Day 1 – Johannesburg
It was a relief to finally land in Johannesburg after flying Qatar Airways for almost 10 hrs en route from Oman and Doha.
I was not in the best of moods. QA had run out of their confidently listed Cheese Ravioli in pepper sauce (as they do very often these days), and I had to settle for the slow cooked chicken in barbecue sauce, which judging by how long it took to munch on it, raised doubts about the ‘slow cooked’ claim. My husband had to wait forever for his cognac as the stewardesses were genuinely puzzled about its whereabouts. They also seemed to be irritatingly confused about the serving sequence, skipping rows and running out of food. The chocolate orange mousse cake was delicious but didn’t quite make up for these lapses on the long journey. QA needs to pull up its socks and look sharp. Or was it just that I was flying them for the fifth time this year and desperately needed a change from the repeated slipups?
My mood, however, took a turn for the better when we met our cheerful guide at the arrival hall. We had only one day in Johannesburg so he made sure we wasted no time and started on the sightseeing prior to checking in at the Park Inn.
We stopped first at Soweto, South Africa’s sprawling metropolis on the outskirts of Johannesburg. Soweto is remembered for its 1976 uprising of African schoolchildren. What began as a protest against using Afrikaans as the medium of instruction in schools, ended in extensive police brutality.
A photo of 11-year-old Hector Pieterson being carried after being fatally shot was splashed across newspapers worldwide, bringing attention to the deeply rooted evils of apartheid and subjugation. South Africa commemorates this day as ‘Youth Day’ across the nation. The Hector Pieterson museum has a gallery with photos of the tragic riot when innocent children were massacred for daring to protest.
Onwards to Mandela House which is now a historical museum. The house is quite small and therefore difficult to imagine Mandela and his co-patriots gathering here for political meetings. But they did, and various memorabilia and photos adorn the walls, nooks, and corners, showing glimpses into the life of a charismatic man who led his country’s anti-apartheid struggle.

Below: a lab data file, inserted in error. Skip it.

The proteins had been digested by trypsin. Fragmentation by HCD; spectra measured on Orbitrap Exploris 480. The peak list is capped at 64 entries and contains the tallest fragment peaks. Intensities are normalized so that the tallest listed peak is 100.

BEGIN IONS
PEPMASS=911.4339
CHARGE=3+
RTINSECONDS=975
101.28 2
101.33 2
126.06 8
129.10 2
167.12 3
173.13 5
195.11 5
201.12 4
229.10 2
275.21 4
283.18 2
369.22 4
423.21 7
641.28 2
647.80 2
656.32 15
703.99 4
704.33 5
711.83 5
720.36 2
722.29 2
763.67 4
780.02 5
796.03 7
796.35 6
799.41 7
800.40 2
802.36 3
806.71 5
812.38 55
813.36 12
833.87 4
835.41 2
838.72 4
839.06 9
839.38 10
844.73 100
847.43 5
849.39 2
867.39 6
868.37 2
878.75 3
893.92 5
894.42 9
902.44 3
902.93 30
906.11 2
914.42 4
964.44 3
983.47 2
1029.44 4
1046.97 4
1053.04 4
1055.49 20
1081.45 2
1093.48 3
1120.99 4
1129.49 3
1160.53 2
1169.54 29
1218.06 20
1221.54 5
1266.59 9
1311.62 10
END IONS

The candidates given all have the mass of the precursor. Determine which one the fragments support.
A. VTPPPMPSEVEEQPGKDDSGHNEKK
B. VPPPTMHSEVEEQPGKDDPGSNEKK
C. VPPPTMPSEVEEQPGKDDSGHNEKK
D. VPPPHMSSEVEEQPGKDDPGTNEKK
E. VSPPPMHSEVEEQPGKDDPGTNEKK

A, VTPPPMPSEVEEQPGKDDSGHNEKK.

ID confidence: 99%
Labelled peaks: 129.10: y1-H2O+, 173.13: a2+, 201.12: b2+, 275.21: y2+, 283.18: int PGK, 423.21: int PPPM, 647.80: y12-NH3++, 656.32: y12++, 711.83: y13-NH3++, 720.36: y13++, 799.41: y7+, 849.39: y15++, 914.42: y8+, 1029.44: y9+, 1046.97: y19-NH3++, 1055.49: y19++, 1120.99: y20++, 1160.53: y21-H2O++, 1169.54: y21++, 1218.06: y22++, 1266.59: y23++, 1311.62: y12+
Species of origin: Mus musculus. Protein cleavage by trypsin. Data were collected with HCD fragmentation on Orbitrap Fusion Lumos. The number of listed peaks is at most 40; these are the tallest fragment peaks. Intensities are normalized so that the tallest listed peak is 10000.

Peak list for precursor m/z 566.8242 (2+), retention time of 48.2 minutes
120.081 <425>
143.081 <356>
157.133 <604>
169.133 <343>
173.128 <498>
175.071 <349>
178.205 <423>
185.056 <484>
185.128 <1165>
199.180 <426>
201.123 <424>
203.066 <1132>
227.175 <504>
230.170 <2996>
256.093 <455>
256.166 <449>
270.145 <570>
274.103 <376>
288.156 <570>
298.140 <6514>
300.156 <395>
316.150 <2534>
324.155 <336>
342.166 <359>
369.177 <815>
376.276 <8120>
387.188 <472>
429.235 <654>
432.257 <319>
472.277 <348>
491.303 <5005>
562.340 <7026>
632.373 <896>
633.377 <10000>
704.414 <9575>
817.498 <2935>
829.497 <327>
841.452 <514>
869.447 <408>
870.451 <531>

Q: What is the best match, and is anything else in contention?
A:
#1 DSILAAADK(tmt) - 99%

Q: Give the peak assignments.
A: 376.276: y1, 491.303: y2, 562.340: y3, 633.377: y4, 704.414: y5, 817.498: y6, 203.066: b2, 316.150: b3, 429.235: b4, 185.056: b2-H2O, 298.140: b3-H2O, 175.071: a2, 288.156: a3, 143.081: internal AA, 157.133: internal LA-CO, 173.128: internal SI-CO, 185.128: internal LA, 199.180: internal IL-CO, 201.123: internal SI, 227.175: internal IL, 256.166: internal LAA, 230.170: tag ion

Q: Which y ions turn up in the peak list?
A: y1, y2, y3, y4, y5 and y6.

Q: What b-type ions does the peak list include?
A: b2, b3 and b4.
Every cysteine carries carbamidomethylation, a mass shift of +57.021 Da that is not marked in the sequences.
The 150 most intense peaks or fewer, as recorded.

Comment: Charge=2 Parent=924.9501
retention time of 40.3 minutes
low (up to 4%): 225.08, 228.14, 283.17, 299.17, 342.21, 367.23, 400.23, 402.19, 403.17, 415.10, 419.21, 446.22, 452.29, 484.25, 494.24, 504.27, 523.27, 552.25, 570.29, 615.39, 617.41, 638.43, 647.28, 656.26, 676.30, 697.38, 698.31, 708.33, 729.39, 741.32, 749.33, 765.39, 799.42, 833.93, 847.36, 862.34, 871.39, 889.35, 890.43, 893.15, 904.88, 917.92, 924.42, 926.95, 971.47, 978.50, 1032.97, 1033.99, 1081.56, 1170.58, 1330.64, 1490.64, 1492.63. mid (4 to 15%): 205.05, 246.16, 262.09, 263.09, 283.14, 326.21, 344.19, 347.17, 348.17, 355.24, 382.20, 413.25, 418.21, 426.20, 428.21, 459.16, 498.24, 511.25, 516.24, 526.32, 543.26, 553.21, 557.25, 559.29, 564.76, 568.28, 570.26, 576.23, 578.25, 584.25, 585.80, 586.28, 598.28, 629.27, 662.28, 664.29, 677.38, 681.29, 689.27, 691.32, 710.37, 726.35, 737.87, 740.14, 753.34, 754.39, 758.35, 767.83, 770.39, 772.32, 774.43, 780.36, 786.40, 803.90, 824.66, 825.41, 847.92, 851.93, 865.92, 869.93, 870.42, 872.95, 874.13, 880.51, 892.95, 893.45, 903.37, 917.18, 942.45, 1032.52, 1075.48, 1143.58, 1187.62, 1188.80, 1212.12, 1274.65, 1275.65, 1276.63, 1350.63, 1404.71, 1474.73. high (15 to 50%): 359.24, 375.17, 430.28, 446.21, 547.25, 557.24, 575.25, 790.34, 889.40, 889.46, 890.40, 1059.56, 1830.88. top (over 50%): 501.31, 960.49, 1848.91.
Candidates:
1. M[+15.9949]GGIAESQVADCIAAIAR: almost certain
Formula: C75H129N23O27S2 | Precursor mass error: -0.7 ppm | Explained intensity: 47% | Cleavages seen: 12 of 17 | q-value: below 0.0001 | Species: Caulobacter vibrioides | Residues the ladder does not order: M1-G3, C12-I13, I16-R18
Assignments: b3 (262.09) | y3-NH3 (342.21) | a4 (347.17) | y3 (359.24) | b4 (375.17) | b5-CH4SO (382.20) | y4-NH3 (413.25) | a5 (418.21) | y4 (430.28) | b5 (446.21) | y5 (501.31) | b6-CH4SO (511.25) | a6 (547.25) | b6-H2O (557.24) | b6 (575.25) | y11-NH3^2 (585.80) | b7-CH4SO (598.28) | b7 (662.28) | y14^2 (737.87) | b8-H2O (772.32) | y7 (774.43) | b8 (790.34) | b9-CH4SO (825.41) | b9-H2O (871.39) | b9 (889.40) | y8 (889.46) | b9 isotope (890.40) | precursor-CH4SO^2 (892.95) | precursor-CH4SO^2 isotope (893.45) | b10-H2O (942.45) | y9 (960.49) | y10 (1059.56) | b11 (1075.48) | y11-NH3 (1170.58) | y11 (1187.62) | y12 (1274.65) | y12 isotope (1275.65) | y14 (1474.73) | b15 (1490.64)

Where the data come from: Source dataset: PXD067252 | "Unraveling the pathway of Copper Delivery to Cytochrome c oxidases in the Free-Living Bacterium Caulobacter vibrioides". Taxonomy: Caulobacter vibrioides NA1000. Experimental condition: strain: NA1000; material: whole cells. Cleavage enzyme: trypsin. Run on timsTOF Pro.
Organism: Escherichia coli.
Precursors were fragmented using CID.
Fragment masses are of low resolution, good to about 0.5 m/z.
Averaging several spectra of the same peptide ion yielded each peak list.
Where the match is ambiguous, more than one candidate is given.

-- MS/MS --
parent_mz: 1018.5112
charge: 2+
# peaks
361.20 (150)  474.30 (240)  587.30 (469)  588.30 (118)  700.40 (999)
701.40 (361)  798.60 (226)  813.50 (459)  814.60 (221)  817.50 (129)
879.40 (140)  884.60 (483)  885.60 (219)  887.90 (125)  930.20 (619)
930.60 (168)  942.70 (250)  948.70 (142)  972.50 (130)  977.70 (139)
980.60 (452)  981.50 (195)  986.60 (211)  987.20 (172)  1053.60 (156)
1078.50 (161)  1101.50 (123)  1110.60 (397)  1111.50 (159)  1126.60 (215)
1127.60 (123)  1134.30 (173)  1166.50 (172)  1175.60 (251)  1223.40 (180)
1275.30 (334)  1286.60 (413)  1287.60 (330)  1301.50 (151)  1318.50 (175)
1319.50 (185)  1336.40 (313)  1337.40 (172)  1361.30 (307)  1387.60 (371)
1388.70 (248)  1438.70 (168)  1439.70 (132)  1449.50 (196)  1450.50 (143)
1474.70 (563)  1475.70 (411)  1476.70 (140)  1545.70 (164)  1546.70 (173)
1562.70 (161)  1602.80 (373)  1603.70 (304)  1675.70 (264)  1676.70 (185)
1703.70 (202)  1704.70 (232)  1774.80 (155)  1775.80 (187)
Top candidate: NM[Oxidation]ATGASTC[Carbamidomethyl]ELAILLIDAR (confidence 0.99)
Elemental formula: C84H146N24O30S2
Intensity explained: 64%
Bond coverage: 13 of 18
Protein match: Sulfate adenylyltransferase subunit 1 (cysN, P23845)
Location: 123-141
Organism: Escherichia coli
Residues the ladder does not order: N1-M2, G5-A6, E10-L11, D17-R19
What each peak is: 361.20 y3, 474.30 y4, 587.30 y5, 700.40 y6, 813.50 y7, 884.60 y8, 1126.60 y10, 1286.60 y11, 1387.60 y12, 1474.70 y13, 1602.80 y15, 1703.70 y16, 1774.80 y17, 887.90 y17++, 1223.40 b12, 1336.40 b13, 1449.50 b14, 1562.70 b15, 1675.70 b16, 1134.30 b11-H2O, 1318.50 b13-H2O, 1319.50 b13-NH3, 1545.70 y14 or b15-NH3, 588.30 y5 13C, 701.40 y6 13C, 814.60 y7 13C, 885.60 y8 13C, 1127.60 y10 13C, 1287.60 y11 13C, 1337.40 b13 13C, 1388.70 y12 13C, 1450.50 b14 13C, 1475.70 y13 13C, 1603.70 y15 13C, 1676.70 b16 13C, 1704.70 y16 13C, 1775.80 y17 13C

Our guide then announced we had to stop at the Vilakazi Street. The street is famous for housing the residences of two Nobel Peace Laureates – Archbishop Desmond Tutu and Nelson Mandela. These men were undoubtedly great but the street is…well, just a street.
We then continued on to the Regina Mundi Church, the site of many underground meetings of banned political parties. Though this is supposed to be the largest Roman Catholic Church in South Africa, it didn’t seem quite as big, perhaps because of the construction work going on, and some of the areas being cordoned off for the general public. Like every other edifice in Africa, this church too has its share of historical significance and is often referred to as the ‘People’s church’ because of its role in sheltering Africans during the freedom struggle.
Speaking of freedom struggles, Mahatma Gandhi’s well-documented connection to South Africa is commemorated in his bronze statue which stands in the middle of the square that is also named after him. The people he fought for, namely the Indians in South Africa are at present, mostly living in the city of Durban.
On the way back to our hotel, we drove past Soccer City, the largest stadium in Africa and host of the 2010 FIFA World Cup Final. Its ample dimensions resemble the traditional ‘African Pot’ or ‘The Calabash.’
Driving around the city of Johannesburg, one can still see the remnants of white colonial power visible everywhere, yet the beauty of South Africa lies predominantly in its black population – a heritage by birth that only the indigenous people of Africa own. Every mountain, every lake and every stretch of land speaks of this proud and beautiful heritage.
Day 2 – Sun City
Roughly two hours drive from the city of Johannesburg lies Sun City. It is only meant for those travelers who are specifically looking for either gambling or family entertainment or both.
If you’ve been to the casinos in Las Vegas or Macau you can easily give the one in Sun City a miss as comparatively, it falls short in both grandiosity and size.
There are other things to do in Sun City, for example, the Valley of Waves, the Lost City Maze, and the Golf Course for the golf enthusiasts. If you want to experience the nightlife then there are ample choices in hotels to stay overnight. We didn’t.
After a half day tour of the place (where most of the attractions were closed), we headed straight for the casino and spent the next couple of hours at the different gaming tables and slot machines. There were no major losses and a few small wins so everyone was happy.
Day 2 ended in us going back to Johannesburg and having the most amazing dinner at the Butcher Shop and Grill in Sandton on Nelson Mandela Square.
The restaurant is famous for its steaks, seafood, and homegrown wine and was packed with people who had been smart enough to make prior reservations. Luckily, after a short wait, we did manage to get a table.
Replete with the delicious food and wine at this fine dining restaurant, I had somehow magically been compensated for the poor service on my flight.
Yes, the rest of the holiday would definitely go well.
Travel tip – If you shop in South Africa, you are levied 14% VAT. This can be refunded at the airport departure points after filling the necessary forms and providing tax invoices.
Coming up soon – South Africa (Cape Town and the Garden Route).